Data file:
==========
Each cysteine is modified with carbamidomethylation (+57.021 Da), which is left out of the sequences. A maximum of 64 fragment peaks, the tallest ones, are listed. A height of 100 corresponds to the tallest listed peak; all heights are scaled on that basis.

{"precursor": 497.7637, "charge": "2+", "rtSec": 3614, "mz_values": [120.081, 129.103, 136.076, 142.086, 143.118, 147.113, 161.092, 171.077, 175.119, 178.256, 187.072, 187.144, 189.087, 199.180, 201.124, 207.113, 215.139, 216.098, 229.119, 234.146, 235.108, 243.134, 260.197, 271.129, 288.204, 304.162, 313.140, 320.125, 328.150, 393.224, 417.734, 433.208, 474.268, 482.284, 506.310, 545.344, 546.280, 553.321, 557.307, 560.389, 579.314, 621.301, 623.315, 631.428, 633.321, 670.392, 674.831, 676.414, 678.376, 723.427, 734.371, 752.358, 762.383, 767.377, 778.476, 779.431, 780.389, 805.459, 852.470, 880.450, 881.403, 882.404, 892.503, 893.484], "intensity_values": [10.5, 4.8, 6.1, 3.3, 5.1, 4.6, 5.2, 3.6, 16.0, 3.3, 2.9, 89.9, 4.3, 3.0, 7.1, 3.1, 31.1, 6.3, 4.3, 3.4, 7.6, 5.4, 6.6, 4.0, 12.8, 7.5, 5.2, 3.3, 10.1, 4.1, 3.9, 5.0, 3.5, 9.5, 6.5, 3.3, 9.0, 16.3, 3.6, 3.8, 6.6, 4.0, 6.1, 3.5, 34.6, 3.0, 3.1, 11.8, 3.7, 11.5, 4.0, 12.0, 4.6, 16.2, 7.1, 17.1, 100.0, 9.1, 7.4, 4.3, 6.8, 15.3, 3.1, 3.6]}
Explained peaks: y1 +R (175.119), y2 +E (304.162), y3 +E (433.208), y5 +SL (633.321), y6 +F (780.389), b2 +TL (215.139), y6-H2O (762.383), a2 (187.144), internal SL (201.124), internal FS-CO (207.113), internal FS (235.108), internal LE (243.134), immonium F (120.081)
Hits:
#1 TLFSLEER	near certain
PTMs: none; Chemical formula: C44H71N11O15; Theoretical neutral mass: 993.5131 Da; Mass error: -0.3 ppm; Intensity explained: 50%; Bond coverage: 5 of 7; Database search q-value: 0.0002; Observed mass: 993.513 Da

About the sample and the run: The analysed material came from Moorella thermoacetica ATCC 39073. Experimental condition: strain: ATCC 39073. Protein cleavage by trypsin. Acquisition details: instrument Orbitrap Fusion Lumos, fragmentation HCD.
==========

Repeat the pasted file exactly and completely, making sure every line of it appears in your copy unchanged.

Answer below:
Each cysteine is modified with carbamidomethylation (+57.021 Da), which is left out of the sequences. A maximum of 64 fragment peaks, the tallest ones, are listed. A height of 100 corresponds to the tallest listed peak; all heights are scaled on that basis.

{"precursor": 497.7637, "charge": "2+", "rtSec": 3614, "mz_values": [120.081, 129.103, 136.076, 142.086, 143.118, 147.113, 161.092, 171.077, 175.119, 178.256, 187.072, 187.144, 189.087, 199.180, 201.124, 207.113, 215.139, 216.098, 229.119, 234.146, 235.108, 243.134, 260.197, 271.129, 288.204, 304.162, 313.140, 320.125, 328.150, 393.224, 417.734, 433.208, 474.268, 482.284, 506.310, 545.344, 546.280, 553.321, 557.307, 560.389, 579.314, 621.301, 623.315, 631.428, 633.321, 670.392, 674.831, 676.414, 678.376, 723.427, 734.371, 752.358, 762.383, 767.377, 778.476, 779.431, 780.389, 805.459, 852.470, 880.450, 881.403, 882.404, 892.503, 893.484], "intensity_values": [10.5, 4.8, 6.1, 3.3, 5.1, 4.6, 5.2, 3.6, 16.0, 3.3, 2.9, 89.9, 4.3, 3.0, 7.1, 3.1, 31.1, 6.3, 4.3, 3.4, 7.6, 5.4, 6.6, 4.0, 12.8, 7.5, 5.2, 3.3, 10.1, 4.1, 3.9, 5.0, 3.5, 9.5, 6.5, 3.3, 9.0, 16.3, 3.6, 3.8, 6.6, 4.0, 6.1, 3.5, 34.6, 3.0, 3.1, 11.8, 3.7, 11.5, 4.0, 12.0, 4.6, 16.2, 7.1, 17.1, 100.0, 9.1, 7.4, 4.3, 6.8, 15.3, 3.1, 3.6]}
Explained peaks: y1 +R (175.119), y2 +E (304.162), y3 +E (433.208), y5 +SL (633.321), y6 +F (780.389), b2 +TL (215.139), y6-H2O (762.383), a2 (187.144), internal SL (201.124), internal FS-CO (207.113), internal FS (235.108), internal LE (243.134), immonium F (120.081)
Hits:
#1 TLFSLEER	near certain
PTMs: none; Chemical formula: C44H71N11O15; Theoretical neutral mass: 993.5131 Da; Mass error: -0.3 ppm; Intensity explained: 50%; Bond coverage: 5 of 7; Database search q-value: 0.0002; Observed mass: 993.513 Da

About the sample and the run: The analysed material came from Moorella thermoacetica ATCC 39073. Experimental condition: strain: ATCC 39073. Protein cleavage by trypsin. Acquisition details: instrument Orbitrap Fusion Lumos, fragmentation HCD.